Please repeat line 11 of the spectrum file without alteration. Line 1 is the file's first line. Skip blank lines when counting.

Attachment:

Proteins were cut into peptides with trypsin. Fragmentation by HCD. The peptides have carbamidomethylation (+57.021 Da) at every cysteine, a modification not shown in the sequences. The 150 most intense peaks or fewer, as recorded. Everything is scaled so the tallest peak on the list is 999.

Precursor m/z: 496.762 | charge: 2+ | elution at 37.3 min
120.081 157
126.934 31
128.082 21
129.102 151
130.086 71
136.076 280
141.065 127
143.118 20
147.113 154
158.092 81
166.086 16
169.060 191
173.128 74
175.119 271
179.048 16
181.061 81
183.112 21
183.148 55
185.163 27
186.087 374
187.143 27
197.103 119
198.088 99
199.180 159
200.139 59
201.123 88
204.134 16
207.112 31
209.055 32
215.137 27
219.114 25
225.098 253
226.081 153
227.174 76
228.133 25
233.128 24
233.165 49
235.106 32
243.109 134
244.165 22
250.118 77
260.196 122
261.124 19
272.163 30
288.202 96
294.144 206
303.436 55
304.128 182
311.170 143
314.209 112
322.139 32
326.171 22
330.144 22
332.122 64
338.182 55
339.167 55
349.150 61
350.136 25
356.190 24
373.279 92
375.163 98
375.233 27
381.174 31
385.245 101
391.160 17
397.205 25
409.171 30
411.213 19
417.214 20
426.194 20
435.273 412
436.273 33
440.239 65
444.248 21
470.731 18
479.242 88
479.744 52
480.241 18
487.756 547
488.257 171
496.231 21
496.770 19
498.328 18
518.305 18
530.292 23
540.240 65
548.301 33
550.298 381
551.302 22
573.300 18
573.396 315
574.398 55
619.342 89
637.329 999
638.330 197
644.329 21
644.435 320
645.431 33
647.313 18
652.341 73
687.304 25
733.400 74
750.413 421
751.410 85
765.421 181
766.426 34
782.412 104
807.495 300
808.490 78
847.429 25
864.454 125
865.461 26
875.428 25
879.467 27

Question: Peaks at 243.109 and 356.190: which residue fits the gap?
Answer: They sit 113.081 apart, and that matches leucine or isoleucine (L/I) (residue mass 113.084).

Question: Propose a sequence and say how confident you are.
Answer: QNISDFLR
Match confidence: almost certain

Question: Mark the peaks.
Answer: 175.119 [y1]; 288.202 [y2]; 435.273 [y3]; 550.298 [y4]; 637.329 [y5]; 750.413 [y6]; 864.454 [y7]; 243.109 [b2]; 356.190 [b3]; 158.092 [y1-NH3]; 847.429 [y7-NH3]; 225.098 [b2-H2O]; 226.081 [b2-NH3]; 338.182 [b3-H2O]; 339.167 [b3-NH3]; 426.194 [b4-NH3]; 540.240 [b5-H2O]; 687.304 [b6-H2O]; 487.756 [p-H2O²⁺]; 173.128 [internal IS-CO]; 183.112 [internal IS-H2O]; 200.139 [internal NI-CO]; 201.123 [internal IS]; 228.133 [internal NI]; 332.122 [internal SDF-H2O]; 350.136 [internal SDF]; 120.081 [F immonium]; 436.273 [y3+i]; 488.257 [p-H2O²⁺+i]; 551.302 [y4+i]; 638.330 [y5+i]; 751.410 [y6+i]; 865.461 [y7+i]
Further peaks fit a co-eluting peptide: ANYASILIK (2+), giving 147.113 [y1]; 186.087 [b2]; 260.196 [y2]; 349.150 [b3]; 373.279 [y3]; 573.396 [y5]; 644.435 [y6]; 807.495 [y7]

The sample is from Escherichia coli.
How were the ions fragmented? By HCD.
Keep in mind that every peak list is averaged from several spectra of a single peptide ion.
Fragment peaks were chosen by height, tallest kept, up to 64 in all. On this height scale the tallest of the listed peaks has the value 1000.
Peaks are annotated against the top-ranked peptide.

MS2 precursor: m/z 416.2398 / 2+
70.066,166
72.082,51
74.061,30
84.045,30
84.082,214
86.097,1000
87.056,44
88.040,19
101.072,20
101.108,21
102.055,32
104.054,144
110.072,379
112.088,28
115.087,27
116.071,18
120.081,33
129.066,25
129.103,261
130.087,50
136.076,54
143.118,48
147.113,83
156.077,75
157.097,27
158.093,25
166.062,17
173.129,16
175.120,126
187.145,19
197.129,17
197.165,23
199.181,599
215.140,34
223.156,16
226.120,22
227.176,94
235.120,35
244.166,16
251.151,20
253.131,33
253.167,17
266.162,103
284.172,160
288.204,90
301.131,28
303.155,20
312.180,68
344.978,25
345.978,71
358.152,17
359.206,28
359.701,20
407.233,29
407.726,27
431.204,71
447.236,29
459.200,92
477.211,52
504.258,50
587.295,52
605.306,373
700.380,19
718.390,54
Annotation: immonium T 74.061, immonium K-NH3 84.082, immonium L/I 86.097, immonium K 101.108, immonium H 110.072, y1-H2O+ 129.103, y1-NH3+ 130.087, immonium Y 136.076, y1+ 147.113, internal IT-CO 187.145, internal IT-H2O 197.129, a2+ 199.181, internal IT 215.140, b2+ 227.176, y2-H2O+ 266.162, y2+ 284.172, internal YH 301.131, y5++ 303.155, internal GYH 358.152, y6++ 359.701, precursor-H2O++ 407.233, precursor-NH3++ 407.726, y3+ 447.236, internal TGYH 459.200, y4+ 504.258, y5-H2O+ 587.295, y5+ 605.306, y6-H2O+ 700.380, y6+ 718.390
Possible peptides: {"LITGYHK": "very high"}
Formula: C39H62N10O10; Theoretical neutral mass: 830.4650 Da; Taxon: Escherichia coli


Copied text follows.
147.113 154